A Chinese road in Rwanda

Rwanda’s roads are generally good. This brand spanking new one in central Kigali is a prime example. It’s in Kiyovu, a quiet, leafy suburb of the capital. A place the well-to-do, the President, a number of NGO offices and a smattering of expats call home. Work finished on the cul-de-sac and drainage ditches about a week ago. It was built by the Chinese with Rwandan labourers. It took roughly three weeks to complete from start to finish. I say “complete”. The road didn’t quite technically “complete”. At least not to the very end.

The shiny new tarmac stops right outside a large white house. The gold plated sign nailed to the entrance of the house reads “Chinese Ambassador’s Residence”.

The Chinese led team of labourers are now back resurfacing roads in the funky, but poor, neighbourhood of Nyamirambo. So, for the time being, and quite possibly some considerable time after that, the five houses at the end of this cul-de-sac in Kiyovu will have to make do with the section of old style Rwandan road pictured above.

On a side note, China’s involvement in Africa is often slated by western media or at least seen as “suspicious”. Here are a couple of arguments against that common line of thought. Journalist and Africa-hand, Rob Crilly notes in his review of On The Dragon’s Gift: The Real Story of China in Africa By Deborah Brautigam,

Brautigam’s analysis recasts China’s role with detailed evidence and interviews, and presents a damning portrait of western aid. China’s role as a donor is based on China’s own history as an aid recipient, she argues, giving Beijing a powerful insight into what may and may not help Africa. According to this analysis, it is western governments that are pursuing a neocolonial agenda. link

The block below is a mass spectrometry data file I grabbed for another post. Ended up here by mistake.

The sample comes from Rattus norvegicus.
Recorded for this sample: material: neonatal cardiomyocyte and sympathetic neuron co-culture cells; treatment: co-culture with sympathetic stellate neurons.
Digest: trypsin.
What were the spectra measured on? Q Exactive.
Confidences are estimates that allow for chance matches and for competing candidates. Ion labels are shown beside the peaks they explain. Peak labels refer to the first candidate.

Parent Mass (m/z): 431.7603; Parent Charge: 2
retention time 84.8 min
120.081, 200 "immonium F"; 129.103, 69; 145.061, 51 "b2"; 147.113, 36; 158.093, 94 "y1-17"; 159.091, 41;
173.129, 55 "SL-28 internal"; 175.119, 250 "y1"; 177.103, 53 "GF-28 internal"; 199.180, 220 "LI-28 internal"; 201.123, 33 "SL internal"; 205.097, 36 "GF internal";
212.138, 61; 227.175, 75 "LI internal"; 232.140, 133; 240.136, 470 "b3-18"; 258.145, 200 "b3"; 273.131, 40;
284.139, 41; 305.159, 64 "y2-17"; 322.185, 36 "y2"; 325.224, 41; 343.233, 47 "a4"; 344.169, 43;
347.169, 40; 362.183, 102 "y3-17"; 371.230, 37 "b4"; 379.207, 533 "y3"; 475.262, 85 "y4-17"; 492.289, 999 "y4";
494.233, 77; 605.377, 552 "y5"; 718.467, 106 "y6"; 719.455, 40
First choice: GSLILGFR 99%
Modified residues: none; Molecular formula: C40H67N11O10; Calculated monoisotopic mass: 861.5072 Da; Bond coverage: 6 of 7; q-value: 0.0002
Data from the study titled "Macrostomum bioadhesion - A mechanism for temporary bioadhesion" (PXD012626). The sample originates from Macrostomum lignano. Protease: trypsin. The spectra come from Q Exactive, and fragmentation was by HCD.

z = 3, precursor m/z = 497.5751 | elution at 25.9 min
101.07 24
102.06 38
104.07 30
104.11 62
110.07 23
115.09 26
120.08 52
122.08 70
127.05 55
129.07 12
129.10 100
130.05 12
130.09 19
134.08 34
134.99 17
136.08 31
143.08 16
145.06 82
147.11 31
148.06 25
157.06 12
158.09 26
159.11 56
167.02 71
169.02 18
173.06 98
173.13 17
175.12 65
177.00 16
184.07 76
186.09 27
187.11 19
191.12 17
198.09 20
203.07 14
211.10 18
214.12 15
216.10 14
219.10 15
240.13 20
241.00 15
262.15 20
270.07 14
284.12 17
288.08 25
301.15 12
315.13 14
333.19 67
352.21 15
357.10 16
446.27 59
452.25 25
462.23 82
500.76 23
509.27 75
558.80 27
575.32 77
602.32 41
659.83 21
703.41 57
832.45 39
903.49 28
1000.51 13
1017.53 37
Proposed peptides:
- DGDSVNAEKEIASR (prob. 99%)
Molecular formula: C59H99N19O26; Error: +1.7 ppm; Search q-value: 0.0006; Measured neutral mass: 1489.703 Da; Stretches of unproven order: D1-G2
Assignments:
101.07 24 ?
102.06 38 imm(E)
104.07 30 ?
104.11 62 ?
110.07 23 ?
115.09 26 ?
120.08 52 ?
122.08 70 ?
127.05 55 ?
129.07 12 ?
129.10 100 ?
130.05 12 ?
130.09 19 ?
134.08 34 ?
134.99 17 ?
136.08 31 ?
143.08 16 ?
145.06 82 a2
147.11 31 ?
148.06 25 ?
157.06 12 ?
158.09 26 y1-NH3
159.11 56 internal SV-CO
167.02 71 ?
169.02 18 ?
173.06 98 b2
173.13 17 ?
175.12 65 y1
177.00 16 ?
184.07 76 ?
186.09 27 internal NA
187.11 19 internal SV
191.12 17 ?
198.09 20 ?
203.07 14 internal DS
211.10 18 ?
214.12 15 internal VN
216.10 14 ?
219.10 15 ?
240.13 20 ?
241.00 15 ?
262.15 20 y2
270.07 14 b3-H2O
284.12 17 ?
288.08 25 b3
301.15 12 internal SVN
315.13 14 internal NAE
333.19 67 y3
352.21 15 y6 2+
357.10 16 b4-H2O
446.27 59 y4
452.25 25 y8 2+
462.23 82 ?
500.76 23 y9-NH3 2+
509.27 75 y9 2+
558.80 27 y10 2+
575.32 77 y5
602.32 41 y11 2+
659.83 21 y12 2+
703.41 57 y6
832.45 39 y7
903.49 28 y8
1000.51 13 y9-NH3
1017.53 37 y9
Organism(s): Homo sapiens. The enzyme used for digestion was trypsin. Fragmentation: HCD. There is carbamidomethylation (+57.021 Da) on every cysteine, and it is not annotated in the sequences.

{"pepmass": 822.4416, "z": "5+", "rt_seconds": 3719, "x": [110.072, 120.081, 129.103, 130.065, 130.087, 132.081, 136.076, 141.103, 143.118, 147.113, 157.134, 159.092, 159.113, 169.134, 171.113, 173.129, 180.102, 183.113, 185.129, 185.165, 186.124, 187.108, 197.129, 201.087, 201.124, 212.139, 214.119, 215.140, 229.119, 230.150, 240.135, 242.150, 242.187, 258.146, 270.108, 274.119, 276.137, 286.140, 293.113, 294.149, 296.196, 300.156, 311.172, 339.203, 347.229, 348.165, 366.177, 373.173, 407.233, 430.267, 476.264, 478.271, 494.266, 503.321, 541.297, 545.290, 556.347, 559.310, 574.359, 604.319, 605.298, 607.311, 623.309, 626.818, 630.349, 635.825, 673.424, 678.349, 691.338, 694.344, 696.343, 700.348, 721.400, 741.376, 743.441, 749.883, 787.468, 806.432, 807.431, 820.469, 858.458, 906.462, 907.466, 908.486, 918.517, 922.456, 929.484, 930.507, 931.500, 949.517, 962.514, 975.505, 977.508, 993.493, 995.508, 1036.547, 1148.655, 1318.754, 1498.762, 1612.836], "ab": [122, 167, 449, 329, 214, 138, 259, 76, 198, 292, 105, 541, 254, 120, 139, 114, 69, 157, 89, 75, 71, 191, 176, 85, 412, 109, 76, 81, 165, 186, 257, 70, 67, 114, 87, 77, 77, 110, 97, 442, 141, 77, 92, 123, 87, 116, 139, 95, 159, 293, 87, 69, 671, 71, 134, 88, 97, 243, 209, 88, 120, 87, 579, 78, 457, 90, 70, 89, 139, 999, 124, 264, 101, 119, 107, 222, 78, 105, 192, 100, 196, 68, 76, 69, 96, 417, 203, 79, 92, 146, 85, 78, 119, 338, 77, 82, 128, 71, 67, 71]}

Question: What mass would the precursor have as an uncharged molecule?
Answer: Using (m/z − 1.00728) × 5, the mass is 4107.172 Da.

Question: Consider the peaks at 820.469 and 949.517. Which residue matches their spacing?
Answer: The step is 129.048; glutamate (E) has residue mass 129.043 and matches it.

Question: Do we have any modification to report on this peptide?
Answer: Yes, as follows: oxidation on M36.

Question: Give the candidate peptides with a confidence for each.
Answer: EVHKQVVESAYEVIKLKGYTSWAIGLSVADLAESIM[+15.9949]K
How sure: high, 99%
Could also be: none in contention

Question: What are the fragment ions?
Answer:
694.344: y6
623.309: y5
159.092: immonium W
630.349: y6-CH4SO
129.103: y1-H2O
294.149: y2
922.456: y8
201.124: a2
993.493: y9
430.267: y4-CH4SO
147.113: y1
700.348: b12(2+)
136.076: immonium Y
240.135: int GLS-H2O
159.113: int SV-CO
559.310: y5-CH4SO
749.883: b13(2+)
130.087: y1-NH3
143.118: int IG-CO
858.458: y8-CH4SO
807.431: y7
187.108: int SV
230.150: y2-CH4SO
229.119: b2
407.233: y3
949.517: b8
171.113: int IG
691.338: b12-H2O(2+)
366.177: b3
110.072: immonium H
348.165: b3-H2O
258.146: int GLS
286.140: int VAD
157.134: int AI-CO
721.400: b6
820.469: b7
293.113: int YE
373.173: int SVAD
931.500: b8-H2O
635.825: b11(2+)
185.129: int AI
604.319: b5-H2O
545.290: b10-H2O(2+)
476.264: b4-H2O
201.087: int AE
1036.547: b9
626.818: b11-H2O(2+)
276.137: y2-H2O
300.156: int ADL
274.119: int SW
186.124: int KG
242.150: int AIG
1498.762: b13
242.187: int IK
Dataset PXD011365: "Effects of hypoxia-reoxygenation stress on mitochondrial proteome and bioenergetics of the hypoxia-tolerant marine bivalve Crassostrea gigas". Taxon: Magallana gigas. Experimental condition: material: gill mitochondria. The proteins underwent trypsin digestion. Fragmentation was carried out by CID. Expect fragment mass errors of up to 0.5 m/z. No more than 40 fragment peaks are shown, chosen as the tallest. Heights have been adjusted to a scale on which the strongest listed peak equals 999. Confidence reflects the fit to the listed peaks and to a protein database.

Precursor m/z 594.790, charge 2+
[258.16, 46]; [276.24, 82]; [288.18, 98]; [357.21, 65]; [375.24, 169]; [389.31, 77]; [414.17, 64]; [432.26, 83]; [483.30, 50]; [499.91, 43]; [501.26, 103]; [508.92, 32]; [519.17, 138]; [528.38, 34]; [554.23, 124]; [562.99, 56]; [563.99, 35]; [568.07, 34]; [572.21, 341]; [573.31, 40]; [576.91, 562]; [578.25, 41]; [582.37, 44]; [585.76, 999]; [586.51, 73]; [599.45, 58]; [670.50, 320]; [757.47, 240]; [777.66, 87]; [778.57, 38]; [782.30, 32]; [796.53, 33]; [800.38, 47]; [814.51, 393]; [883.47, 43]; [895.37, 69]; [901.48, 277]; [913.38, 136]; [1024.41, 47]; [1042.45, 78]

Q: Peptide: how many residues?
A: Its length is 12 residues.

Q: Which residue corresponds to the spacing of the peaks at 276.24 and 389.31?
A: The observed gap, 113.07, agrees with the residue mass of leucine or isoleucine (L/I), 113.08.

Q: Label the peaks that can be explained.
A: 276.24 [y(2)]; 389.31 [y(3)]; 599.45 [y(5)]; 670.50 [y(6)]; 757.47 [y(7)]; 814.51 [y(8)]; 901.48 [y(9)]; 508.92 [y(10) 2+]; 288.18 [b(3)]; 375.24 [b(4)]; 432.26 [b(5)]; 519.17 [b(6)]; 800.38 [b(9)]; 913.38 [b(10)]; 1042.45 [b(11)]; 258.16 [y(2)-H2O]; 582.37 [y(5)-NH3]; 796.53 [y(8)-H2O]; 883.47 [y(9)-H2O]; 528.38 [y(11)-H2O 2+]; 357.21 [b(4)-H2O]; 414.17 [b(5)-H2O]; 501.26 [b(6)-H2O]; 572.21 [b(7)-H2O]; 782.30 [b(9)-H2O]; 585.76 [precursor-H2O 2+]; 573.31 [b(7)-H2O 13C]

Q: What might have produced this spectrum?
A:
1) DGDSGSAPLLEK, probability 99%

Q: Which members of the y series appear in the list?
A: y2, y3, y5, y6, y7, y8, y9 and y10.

Rwandan President Paul Kagame sang a similar refrain during an interview with a German newspaper in November, 2009,

“The Chinese bring what Africa needs: investment and money for governments and companies,” he told business newspaper Handelsblatt. “China is investing in infrastructure and building roads,” he said, adding that European and American involvement “has not brought Africa forward”. “Western firms have to a large extent polluted Africa and they are still doing it,” Mr Kagame said. link

And China isn’t just interested in road building in Rwanda. It’s got eyes on the proposed regional rail network too,

“The idea that Rwanda, Burundi and Tanzania are planning a regional railway has excited me and I believe it will bring political and socioeconomic benefits. We want to be one of the contractors for this project,” [President of the China Civil Engineering Construction Corporation (CCECC), Yuan Li] said. “We were also the contractors for the Tanzania-Zambia railway in 1960 and we have railway projects in Nigeria, Algeria and Libya and the Middle East, so we know that we can contribute our knowhow and investment in this.” link

Photos taken from the Kigali Wire Flickr account.